Organic vs. Conventional
In general terms, the word organic applies to any produce or other ingredient that is grown without the use of pesticides, synthetic fertilizers, sewage sludge, genetically modified organisms, or ionizing radiation. Animals that produce meat, poultry, eggs, and dairy products must not consume antibiotics or growth hormones. However, there are plenty of gray areas when it comes to what it really means when food is organic, so hopefully this article helps clarify the distinction between both organically and conventionally grown foods.
In the United States, the Department of Agriculture (USDA) defines organic as food that is produced by farmers who emphasize the use of renewable resources and the conservation of soil and water to enhance environmental quality for future generations. Organic meat, poultry, eggs, and dairy products come from animals that are given no antibiotics or growth hormones. Organic food is produced without using most conventional pesticides; fertilizers made with synthetic ingredients or sewage sludge; bioengineering; or ionizing radiation. Before a product can be labeled “organic,” a Government-approved certifier inspects the farm where the food is grown to make sure the farmer is following all the rules necessary to meet USDA organic standards. Companies that handle or process organic food before it gets to your local supermarket or restaurant must be certified, too.
Although there have been studies indicating higher antioxidant count in organic foods (notably, this research published in The British Journal of Medicine in 2014) the nutrient density of organic foods in comparison with conventional foods has not been thoroughly researched the main argument to be made in favor of eating organic food rather than conventional (non-organic) food is the lack of harmful pesticides used in the harvesting process. So what exactly are the differences between conventional and organic pesticides and why does it matter?
Conventional farming practices employ the use of synthetic chemical pesticides such as glyphosate with genetically modified crops. Glyphosate is the active ingredient in the chemical giant Monsanto’s weed-killer, Roundup, the most heavily used pesticide in the U.S. Glyphosate is a cancer causing pesticide that has been linked to the development of Non-Hodgkin's Lymphoma in individuals with prolonged exposure to the chemical. Other pesticides used in conventional farming include but are not limited to Chlorpyrifos, a neurotoxic chemical that is exceptionally harmful to brain development in children.
On the other hand, organic farming practices rely on pest control techniques that are allegedly not harmful to human health or the environment. This translates to employing naturally occurring chemical compounds to kill or deter pests, using nets, fabric covers, sticky traps, and hot pepper mixes as pesticides. It’s also important to note that organic farming has been proven to maintain the biodiversity of its surrounding ecosystem. While conventional farming has led to harmful runoff and disruption of surrounding biospheres, organic farming offers a less disruptive method. So, organic farming generally sounds like a better option, but we all know that organic foods can be expensive.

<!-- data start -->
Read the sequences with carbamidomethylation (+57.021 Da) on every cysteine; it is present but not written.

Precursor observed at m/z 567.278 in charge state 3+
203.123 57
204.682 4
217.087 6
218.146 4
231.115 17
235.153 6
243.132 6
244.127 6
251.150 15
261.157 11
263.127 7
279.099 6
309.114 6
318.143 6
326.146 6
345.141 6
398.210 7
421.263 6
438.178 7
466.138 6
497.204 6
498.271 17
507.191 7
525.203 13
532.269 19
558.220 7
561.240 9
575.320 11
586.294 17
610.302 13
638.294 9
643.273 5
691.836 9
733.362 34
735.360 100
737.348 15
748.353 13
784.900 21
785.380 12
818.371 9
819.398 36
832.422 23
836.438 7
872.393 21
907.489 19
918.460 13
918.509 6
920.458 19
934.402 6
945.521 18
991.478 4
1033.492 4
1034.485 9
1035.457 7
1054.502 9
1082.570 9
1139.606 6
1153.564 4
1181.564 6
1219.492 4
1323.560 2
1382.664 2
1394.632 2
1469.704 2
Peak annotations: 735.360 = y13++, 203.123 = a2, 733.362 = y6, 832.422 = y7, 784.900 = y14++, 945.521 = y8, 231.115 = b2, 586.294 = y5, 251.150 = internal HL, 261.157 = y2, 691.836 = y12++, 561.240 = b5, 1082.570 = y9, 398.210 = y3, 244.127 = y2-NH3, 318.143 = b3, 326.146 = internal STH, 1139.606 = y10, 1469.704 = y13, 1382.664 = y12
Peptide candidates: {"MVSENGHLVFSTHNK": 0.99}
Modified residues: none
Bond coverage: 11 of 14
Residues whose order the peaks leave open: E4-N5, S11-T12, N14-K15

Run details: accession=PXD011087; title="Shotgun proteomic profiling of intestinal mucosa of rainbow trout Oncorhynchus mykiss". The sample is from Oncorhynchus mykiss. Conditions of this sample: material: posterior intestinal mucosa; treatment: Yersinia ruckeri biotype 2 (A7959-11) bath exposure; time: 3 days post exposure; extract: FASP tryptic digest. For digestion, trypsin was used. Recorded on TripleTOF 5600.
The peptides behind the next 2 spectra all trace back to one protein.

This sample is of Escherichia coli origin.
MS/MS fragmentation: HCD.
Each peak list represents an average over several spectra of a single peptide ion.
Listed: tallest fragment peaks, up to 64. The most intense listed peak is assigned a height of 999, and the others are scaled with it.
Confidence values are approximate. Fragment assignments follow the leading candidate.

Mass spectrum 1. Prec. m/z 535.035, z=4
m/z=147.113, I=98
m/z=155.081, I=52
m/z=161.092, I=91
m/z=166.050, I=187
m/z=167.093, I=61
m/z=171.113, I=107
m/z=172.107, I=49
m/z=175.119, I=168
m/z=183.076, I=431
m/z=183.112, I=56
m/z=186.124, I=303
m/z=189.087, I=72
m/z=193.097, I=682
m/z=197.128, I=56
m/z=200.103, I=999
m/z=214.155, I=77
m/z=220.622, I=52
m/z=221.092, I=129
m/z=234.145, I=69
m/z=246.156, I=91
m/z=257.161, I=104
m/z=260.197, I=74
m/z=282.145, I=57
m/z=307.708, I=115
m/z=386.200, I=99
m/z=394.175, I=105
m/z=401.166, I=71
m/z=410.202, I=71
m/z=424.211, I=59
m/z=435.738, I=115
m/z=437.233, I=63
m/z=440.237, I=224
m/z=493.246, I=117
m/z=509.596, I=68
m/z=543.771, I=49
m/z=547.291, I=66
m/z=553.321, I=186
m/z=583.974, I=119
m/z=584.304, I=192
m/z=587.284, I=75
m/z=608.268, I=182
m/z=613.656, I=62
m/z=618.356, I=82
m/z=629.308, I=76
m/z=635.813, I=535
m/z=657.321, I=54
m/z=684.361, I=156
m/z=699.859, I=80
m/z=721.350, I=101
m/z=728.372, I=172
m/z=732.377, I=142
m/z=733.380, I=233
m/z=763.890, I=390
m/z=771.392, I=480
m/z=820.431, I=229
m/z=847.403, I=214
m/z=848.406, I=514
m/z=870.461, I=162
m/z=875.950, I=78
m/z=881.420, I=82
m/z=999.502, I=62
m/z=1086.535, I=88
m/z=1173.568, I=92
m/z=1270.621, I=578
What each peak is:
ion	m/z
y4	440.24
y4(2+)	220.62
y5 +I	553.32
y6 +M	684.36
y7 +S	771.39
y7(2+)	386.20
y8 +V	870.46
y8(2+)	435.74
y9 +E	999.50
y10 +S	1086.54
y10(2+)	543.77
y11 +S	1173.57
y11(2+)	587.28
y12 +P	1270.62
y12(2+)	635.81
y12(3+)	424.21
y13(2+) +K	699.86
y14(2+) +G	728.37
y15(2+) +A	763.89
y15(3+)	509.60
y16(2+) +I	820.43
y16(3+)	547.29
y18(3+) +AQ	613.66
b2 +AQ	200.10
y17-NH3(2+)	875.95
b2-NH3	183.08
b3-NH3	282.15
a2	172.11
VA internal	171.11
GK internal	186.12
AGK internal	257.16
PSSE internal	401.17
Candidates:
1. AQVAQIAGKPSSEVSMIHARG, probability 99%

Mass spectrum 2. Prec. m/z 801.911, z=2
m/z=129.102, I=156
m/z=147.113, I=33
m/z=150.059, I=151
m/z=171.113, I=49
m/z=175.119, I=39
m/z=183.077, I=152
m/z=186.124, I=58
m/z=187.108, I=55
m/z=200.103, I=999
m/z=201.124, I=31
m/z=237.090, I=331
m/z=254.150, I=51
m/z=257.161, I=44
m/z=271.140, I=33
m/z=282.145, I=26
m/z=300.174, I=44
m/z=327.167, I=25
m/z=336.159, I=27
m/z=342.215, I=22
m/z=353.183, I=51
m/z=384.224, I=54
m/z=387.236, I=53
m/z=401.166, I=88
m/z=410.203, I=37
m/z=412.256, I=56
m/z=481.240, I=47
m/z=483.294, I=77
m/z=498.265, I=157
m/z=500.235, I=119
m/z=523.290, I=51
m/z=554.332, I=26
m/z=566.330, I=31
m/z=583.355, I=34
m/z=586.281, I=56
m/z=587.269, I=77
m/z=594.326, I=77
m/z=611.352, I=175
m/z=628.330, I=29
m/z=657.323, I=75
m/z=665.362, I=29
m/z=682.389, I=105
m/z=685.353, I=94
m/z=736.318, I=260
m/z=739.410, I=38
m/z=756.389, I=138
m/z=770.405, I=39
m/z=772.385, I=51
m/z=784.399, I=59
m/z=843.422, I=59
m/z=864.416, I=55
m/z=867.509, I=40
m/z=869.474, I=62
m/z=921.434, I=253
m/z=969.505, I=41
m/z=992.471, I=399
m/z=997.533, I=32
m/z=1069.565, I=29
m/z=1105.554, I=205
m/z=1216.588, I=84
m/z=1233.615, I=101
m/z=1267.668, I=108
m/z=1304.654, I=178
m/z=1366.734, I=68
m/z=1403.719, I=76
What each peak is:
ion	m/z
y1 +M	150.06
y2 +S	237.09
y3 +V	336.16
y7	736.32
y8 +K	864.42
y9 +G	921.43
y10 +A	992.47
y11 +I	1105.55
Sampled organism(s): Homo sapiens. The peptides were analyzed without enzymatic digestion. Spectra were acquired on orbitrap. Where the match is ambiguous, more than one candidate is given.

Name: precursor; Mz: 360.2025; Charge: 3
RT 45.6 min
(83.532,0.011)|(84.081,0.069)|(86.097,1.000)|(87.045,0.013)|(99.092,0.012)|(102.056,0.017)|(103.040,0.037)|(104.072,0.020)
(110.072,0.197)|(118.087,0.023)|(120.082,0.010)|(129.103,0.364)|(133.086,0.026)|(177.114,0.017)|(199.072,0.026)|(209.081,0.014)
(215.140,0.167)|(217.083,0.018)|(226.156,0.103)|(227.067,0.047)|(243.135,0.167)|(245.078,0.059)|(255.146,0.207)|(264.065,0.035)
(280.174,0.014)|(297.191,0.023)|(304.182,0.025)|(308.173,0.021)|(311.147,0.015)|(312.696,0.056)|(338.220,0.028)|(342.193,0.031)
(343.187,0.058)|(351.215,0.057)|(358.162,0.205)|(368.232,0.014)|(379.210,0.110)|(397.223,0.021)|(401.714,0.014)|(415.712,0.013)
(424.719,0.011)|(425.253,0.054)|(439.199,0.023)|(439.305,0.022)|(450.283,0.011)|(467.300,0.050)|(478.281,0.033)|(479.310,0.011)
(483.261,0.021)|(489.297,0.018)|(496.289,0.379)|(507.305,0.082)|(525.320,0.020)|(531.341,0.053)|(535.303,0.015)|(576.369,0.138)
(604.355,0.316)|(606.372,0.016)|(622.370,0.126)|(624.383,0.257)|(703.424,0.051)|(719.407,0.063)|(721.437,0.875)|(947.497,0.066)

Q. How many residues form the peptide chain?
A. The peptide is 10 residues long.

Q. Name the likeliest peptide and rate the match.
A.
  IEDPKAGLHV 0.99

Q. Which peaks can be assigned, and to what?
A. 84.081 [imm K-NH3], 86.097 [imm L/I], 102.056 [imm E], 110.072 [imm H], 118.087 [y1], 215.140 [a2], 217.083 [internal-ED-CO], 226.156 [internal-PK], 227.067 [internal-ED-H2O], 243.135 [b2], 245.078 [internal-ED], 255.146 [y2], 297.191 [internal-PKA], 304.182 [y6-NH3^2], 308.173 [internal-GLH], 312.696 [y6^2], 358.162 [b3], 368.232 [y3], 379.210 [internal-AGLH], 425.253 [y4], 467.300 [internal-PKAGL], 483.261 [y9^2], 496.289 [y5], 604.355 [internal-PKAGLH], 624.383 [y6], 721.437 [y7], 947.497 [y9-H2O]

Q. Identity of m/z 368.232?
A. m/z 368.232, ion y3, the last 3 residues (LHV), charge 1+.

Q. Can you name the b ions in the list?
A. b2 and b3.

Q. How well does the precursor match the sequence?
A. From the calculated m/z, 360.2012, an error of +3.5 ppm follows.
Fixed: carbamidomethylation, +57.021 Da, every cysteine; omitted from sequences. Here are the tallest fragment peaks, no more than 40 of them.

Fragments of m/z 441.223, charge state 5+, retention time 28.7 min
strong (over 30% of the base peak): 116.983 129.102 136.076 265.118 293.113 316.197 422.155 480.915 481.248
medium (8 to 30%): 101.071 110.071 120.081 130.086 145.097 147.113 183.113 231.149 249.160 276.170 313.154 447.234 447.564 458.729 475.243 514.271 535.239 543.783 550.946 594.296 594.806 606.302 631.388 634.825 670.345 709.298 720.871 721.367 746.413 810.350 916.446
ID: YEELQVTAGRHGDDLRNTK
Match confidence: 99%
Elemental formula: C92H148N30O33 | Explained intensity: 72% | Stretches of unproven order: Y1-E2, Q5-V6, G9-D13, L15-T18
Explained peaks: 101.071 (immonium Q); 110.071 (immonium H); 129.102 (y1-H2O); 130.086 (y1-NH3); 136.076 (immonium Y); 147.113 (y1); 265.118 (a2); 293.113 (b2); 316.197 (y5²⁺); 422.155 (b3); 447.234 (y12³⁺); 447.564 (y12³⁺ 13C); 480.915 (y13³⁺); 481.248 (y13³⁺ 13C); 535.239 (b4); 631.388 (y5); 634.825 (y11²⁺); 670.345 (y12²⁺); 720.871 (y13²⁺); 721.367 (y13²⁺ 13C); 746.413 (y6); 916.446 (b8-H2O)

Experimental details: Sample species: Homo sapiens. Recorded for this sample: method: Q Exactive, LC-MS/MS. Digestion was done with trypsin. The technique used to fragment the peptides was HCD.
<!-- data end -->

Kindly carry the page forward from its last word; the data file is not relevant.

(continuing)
That begs the question: what options, if any, do we have as consumers? Thanks to the research done over at the Environmental Working Group (EWG), all hope is not yet lost. As an up and coming professional with student loan debt, bills, and everything else under the sun (which I’m sure you all can relate to) I simply cannot afford to buy everything organic. Even though I’m on a budget, I want to avoid pesticide consumption when possible, so I use the EWG Dirty Dozen and Clean 15 lists as a guide. The lists make it easy to determine which fruits and vegetables have the most and least residual pesticides. As EWG senior analyst Sonya Lunder states, “buying organic versions of the dirty dozen helps you skip the toxic chemicals,” while buying conventional versions of the clean fifteen helps your wallet. In case you’re wondering, the EWG uses produce pesticide sample test data collected by the USDA and establishes guidelines based on the form in which the produce is typically eaten. In practice, the list takes into consideration whether produce is washed or peeled in order to determine whether consumers should buy organic or conventional.
Want to know what groceries I buy organic and conventional? You can check out my Top 10 lists here. Feel free to leave any questions in the comments section below. Also, I definitely recommend checking out an awesome video on the topic from Kurzgesagt - In a Nutshell on YouTube, Is Organic Really Better? Healthy Food or Trendy Scam? Happy Eating!